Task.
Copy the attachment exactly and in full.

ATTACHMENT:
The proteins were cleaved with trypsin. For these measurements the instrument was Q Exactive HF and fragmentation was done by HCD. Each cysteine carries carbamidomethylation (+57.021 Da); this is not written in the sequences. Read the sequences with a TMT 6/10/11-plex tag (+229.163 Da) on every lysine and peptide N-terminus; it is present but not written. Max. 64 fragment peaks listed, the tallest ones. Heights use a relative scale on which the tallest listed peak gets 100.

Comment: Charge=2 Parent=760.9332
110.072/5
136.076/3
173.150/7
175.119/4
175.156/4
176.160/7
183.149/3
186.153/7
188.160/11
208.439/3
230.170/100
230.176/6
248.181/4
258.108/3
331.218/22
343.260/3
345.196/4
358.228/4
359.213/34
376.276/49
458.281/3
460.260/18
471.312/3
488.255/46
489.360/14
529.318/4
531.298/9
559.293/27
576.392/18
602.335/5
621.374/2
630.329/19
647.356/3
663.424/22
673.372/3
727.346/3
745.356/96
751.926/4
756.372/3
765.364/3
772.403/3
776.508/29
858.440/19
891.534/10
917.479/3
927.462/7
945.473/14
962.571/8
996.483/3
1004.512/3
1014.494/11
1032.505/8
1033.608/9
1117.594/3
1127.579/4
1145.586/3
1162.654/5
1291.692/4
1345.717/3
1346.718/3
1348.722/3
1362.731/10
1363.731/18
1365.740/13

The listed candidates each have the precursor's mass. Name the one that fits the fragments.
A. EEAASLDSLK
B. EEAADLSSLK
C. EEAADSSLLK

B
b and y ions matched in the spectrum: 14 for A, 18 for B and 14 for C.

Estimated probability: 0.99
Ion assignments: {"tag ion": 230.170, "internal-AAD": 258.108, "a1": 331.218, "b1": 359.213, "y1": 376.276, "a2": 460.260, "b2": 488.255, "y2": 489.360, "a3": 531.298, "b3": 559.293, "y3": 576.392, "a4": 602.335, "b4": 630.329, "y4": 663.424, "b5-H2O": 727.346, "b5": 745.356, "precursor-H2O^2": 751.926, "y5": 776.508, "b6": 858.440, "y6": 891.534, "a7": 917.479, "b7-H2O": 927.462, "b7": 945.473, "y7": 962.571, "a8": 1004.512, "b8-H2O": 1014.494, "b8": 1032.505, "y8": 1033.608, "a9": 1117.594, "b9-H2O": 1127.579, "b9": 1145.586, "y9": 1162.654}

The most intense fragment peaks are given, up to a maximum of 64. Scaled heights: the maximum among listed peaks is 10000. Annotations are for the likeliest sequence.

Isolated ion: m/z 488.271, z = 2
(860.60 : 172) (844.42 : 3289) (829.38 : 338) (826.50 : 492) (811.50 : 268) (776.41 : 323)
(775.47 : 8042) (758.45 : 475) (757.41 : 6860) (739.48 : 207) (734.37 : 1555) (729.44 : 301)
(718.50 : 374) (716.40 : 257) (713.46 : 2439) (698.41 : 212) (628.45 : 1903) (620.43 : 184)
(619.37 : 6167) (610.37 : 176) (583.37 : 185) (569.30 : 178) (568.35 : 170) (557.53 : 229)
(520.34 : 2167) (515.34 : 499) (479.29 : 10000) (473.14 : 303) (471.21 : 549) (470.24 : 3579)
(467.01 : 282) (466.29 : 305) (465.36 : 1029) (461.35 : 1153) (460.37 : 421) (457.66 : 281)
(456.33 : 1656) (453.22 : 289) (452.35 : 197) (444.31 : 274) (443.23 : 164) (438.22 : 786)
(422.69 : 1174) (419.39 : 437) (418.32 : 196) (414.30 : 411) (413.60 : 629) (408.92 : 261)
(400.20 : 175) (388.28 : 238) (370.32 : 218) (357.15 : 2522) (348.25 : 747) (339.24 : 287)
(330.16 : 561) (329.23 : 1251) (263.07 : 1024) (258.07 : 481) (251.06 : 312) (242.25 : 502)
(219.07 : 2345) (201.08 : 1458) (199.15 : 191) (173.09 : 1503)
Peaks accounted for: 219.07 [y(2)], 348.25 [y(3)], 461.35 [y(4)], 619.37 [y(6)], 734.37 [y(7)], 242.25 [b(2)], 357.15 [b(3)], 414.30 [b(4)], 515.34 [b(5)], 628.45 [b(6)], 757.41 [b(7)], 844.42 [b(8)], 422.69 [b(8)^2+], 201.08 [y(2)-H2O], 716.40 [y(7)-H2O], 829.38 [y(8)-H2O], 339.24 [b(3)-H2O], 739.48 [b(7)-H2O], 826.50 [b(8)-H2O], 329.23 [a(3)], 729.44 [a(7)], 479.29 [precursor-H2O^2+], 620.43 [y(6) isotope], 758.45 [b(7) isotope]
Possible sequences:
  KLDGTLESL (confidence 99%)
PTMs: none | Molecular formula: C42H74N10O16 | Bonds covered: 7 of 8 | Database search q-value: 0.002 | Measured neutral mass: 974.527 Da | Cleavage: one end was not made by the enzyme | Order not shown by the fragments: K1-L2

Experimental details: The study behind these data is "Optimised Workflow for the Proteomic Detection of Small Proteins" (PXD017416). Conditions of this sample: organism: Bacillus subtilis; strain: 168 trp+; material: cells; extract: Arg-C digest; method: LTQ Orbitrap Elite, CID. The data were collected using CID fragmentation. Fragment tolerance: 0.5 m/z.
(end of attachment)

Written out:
The proteins were cleaved with trypsin. For these measurements the instrument was Q Exactive HF and fragmentation was done by HCD. Each cysteine carries carbamidomethylation (+57.021 Da); this is not written in the sequences. Read the sequences with a TMT 6/10/11-plex tag (+229.163 Da) on every lysine and peptide N-terminus; it is present but not written. Max. 64 fragment peaks listed, the tallest ones. Heights use a relative scale on which the tallest listed peak gets 100.

Comment: Charge=2 Parent=760.9332
110.072/5
136.076/3
173.150/7
175.119/4
175.156/4
176.160/7
183.149/3
186.153/7
188.160/11
208.439/3
230.170/100
230.176/6
248.181/4
258.108/3
331.218/22
343.260/3
345.196/4
358.228/4
359.213/34
376.276/49
458.281/3
460.260/18
471.312/3
488.255/46
489.360/14
529.318/4
531.298/9
559.293/27
576.392/18
602.335/5
621.374/2
630.329/19
647.356/3
663.424/22
673.372/3
727.346/3
745.356/96
751.926/4
756.372/3
765.364/3
772.403/3
776.508/29
858.440/19
891.534/10
917.479/3
927.462/7
945.473/14
962.571/8
996.483/3
1004.512/3
1014.494/11
1032.505/8
1033.608/9
1117.594/3
1127.579/4
1145.586/3
1162.654/5
1291.692/4
1345.717/3
1346.718/3
1348.722/3
1362.731/10
1363.731/18
1365.740/13

The listed candidates each have the precursor's mass. Name the one that fits the fragments.
A. EEAASLDSLK
B. EEAADLSSLK
C. EEAADSSLLK

B
b and y ions matched in the spectrum: 14 for A, 18 for B and 14 for C.

Estimated probability: 0.99
Ion assignments: {"tag ion": 230.170, "internal-AAD": 258.108, "a1": 331.218, "b1": 359.213, "y1": 376.276, "a2": 460.260, "b2": 488.255, "y2": 489.360, "a3": 531.298, "b3": 559.293, "y3": 576.392, "a4": 602.335, "b4": 630.329, "y4": 663.424, "b5-H2O": 727.346, "b5": 745.356, "precursor-H2O^2": 751.926, "y5": 776.508, "b6": 858.440, "y6": 891.534, "a7": 917.479, "b7-H2O": 927.462, "b7": 945.473, "y7": 962.571, "a8": 1004.512, "b8-H2O": 1014.494, "b8": 1032.505, "y8": 1033.608, "a9": 1117.594, "b9-H2O": 1127.579, "b9": 1145.586, "y9": 1162.654}

The most intense fragment peaks are given, up to a maximum of 64. Scaled heights: the maximum among listed peaks is 10000. Annotations are for the likeliest sequence.

Isolated ion: m/z 488.271, z = 2
(860.60 : 172) (844.42 : 3289) (829.38 : 338) (826.50 : 492) (811.50 : 268) (776.41 : 323)
(775.47 : 8042) (758.45 : 475) (757.41 : 6860) (739.48 : 207) (734.37 : 1555) (729.44 : 301)
(718.50 : 374) (716.40 : 257) (713.46 : 2439) (698.41 : 212) (628.45 : 1903) (620.43 : 184)
(619.37 : 6167) (610.37 : 176) (583.37 : 185) (569.30 : 178) (568.35 : 170) (557.53 : 229)
(520.34 : 2167) (515.34 : 499) (479.29 : 10000) (473.14 : 303) (471.21 : 549) (470.24 : 3579)
(467.01 : 282) (466.29 : 305) (465.36 : 1029) (461.35 : 1153) (460.37 : 421) (457.66 : 281)
(456.33 : 1656) (453.22 : 289) (452.35 : 197) (444.31 : 274) (443.23 : 164) (438.22 : 786)
(422.69 : 1174) (419.39 : 437) (418.32 : 196) (414.30 : 411) (413.60 : 629) (408.92 : 261)
(400.20 : 175) (388.28 : 238) (370.32 : 218) (357.15 : 2522) (348.25 : 747) (339.24 : 287)
(330.16 : 561) (329.23 : 1251) (263.07 : 1024) (258.07 : 481) (251.06 : 312) (242.25 : 502)
(219.07 : 2345) (201.08 : 1458) (199.15 : 191) (173.09 : 1503)
Peaks accounted for: 219.07 [y(2)], 348.25 [y(3)], 461.35 [y(4)], 619.37 [y(6)], 734.37 [y(7)], 242.25 [b(2)], 357.15 [b(3)], 414.30 [b(4)], 515.34 [b(5)], 628.45 [b(6)], 757.41 [b(7)], 844.42 [b(8)], 422.69 [b(8)^2+], 201.08 [y(2)-H2O], 716.40 [y(7)-H2O], 829.38 [y(8)-H2O], 339.24 [b(3)-H2O], 739.48 [b(7)-H2O], 826.50 [b(8)-H2O], 329.23 [a(3)], 729.44 [a(7)], 479.29 [precursor-H2O^2+], 620.43 [y(6) isotope], 758.45 [b(7) isotope]
Possible sequences:
  KLDGTLESL (confidence 99%)
PTMs: none | Molecular formula: C42H74N10O16 | Bonds covered: 7 of 8 | Database search q-value: 0.002 | Measured neutral mass: 974.527 Da | Cleavage: one end was not made by the enzyme | Order not shown by the fragments: K1-L2

Experimental details: The study behind these data is "Optimised Workflow for the Proteomic Detection of Small Proteins" (PXD017416). Conditions of this sample: organism: Bacillus subtilis; strain: 168 trp+; material: cells; extract: Arg-C digest; method: LTQ Orbitrap Elite, CID. The data were collected using CID fragmentation. Fragment tolerance: 0.5 m/z.